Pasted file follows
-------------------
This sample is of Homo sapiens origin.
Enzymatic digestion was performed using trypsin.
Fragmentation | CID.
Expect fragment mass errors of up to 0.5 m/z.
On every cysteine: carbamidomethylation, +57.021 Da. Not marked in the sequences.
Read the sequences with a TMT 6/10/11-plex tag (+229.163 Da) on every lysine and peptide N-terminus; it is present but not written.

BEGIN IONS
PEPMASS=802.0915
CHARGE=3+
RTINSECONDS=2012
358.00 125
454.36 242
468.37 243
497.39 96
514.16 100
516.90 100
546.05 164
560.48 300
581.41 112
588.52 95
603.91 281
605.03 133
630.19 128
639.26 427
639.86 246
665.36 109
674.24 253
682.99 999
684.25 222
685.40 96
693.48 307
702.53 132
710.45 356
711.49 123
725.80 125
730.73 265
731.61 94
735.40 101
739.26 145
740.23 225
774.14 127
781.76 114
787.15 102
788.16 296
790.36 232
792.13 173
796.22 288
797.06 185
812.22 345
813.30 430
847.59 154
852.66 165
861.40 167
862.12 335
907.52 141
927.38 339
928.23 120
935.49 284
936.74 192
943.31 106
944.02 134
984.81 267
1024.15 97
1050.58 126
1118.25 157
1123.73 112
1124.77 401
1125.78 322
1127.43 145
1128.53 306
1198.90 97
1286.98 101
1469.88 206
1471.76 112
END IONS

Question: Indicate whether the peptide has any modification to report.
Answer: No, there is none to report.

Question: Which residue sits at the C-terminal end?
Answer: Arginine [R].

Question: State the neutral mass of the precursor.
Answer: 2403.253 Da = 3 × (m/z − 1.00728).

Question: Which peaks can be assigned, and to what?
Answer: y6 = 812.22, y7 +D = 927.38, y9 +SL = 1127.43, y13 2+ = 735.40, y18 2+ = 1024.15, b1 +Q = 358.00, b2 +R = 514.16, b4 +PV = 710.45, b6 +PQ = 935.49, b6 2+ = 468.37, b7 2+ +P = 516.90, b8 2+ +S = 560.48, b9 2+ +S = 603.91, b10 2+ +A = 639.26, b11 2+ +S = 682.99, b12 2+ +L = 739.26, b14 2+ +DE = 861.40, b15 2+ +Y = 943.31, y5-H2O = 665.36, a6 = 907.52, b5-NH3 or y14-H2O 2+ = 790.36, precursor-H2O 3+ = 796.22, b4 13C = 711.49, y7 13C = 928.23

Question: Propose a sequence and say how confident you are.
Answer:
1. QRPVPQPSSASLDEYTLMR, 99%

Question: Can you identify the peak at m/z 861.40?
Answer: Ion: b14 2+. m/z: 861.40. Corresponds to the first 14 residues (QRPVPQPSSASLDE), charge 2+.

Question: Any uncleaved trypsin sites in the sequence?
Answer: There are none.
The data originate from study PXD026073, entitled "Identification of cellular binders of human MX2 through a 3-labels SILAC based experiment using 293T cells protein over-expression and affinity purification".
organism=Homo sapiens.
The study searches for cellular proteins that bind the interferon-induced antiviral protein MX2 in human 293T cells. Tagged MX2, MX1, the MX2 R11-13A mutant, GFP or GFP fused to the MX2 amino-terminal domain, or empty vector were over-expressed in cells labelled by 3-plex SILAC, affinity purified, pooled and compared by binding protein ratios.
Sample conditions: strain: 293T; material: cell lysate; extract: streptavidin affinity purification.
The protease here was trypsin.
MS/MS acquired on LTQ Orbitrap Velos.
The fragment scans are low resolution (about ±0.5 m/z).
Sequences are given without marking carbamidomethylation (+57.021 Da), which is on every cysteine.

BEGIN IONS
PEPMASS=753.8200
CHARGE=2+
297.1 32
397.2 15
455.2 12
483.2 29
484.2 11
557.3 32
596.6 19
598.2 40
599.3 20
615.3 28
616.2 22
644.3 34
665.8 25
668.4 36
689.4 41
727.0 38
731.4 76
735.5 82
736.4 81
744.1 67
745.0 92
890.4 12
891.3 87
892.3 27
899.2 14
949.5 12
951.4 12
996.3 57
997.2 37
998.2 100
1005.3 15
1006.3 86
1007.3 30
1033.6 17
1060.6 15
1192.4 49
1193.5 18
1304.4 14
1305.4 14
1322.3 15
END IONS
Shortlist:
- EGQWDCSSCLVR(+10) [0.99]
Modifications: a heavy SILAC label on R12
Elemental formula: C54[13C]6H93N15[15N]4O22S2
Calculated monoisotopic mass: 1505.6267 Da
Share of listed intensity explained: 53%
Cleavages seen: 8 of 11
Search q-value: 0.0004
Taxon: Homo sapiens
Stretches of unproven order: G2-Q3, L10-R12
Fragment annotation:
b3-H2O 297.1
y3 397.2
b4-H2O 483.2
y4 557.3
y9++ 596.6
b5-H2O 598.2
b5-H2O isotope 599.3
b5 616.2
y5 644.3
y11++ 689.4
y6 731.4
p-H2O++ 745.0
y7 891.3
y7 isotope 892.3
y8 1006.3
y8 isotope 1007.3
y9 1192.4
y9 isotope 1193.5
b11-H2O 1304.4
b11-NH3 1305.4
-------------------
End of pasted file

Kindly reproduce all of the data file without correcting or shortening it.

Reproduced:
This sample is of Homo sapiens origin.
Enzymatic digestion was performed using trypsin.
Fragmentation | CID.
Expect fragment mass errors of up to 0.5 m/z.
On every cysteine: carbamidomethylation, +57.021 Da. Not marked in the sequences.
Read the sequences with a TMT 6/10/11-plex tag (+229.163 Da) on every lysine and peptide N-terminus; it is present but not written.

BEGIN IONS
PEPMASS=802.0915
CHARGE=3+
RTINSECONDS=2012
358.00 125
454.36 242
468.37 243
497.39 96
514.16 100
516.90 100
546.05 164
560.48 300
581.41 112
588.52 95
603.91 281
605.03 133
630.19 128
639.26 427
639.86 246
665.36 109
674.24 253
682.99 999
684.25 222
685.40 96
693.48 307
702.53 132
710.45 356
711.49 123
725.80 125
730.73 265
731.61 94
735.40 101
739.26 145
740.23 225
774.14 127
781.76 114
787.15 102
788.16 296
790.36 232
792.13 173
796.22 288
797.06 185
812.22 345
813.30 430
847.59 154
852.66 165
861.40 167
862.12 335
907.52 141
927.38 339
928.23 120
935.49 284
936.74 192
943.31 106
944.02 134
984.81 267
1024.15 97
1050.58 126
1118.25 157
1123.73 112
1124.77 401
1125.78 322
1127.43 145
1128.53 306
1198.90 97
1286.98 101
1469.88 206
1471.76 112
END IONS

Question: Indicate whether the peptide has any modification to report.
Answer: No, there is none to report.

Question: Which residue sits at the C-terminal end?
Answer: Arginine [R].

Question: State the neutral mass of the precursor.
Answer: 2403.253 Da = 3 × (m/z − 1.00728).

Question: Which peaks can be assigned, and to what?
Answer: y6 = 812.22, y7 +D = 927.38, y9 +SL = 1127.43, y13 2+ = 735.40, y18 2+ = 1024.15, b1 +Q = 358.00, b2 +R = 514.16, b4 +PV = 710.45, b6 +PQ = 935.49, b6 2+ = 468.37, b7 2+ +P = 516.90, b8 2+ +S = 560.48, b9 2+ +S = 603.91, b10 2+ +A = 639.26, b11 2+ +S = 682.99, b12 2+ +L = 739.26, b14 2+ +DE = 861.40, b15 2+ +Y = 943.31, y5-H2O = 665.36, a6 = 907.52, b5-NH3 or y14-H2O 2+ = 790.36, precursor-H2O 3+ = 796.22, b4 13C = 711.49, y7 13C = 928.23

Question: Propose a sequence and say how confident you are.
Answer:
1. QRPVPQPSSASLDEYTLMR, 99%

Question: Can you identify the peak at m/z 861.40?
Answer: Ion: b14 2+. m/z: 861.40. Corresponds to the first 14 residues (QRPVPQPSSASLDE), charge 2+.

Question: Any uncleaved trypsin sites in the sequence?
Answer: There are none.
The data originate from study PXD026073, entitled "Identification of cellular binders of human MX2 through a 3-labels SILAC based experiment using 293T cells protein over-expression and affinity purification".
organism=Homo sapiens.
The study searches for cellular proteins that bind the interferon-induced antiviral protein MX2 in human 293T cells. Tagged MX2, MX1, the MX2 R11-13A mutant, GFP or GFP fused to the MX2 amino-terminal domain, or empty vector were over-expressed in cells labelled by 3-plex SILAC, affinity purified, pooled and compared by binding protein ratios.
Sample conditions: strain: 293T; material: cell lysate; extract: streptavidin affinity purification.
The protease here was trypsin.
MS/MS acquired on LTQ Orbitrap Velos.
The fragment scans are low resolution (about ±0.5 m/z).
Sequences are given without marking carbamidomethylation (+57.021 Da), which is on every cysteine.

BEGIN IONS
PEPMASS=753.8200
CHARGE=2+
297.1 32
397.2 15
455.2 12
483.2 29
484.2 11
557.3 32
596.6 19
598.2 40
599.3 20
615.3 28
616.2 22
644.3 34
665.8 25
668.4 36
689.4 41
727.0 38
731.4 76
735.5 82
736.4 81
744.1 67
745.0 92
890.4 12
891.3 87
892.3 27
899.2 14
949.5 12
951.4 12
996.3 57
997.2 37
998.2 100
1005.3 15
1006.3 86
1007.3 30
1033.6 17
1060.6 15
1192.4 49
1193.5 18
1304.4 14
1305.4 14
1322.3 15
END IONS
Shortlist:
- EGQWDCSSCLVR(+10) [0.99]
Modifications: a heavy SILAC label on R12
Elemental formula: C54[13C]6H93N15[15N]4O22S2
Calculated monoisotopic mass: 1505.6267 Da
Share of listed intensity explained: 53%
Cleavages seen: 8 of 11
Search q-value: 0.0004
Taxon: Homo sapiens
Stretches of unproven order: G2-Q3, L10-R12
Fragment annotation:
b3-H2O 297.1
y3 397.2
b4-H2O 483.2
y4 557.3
y9++ 596.6
b5-H2O 598.2
b5-H2O isotope 599.3
b5 616.2
y5 644.3
y11++ 689.4
y6 731.4
p-H2O++ 745.0
y7 891.3
y7 isotope 892.3
y8 1006.3
y8 isotope 1007.3
y9 1192.4
y9 isotope 1193.5
b11-H2O 1304.4
b11-NH3 1305.4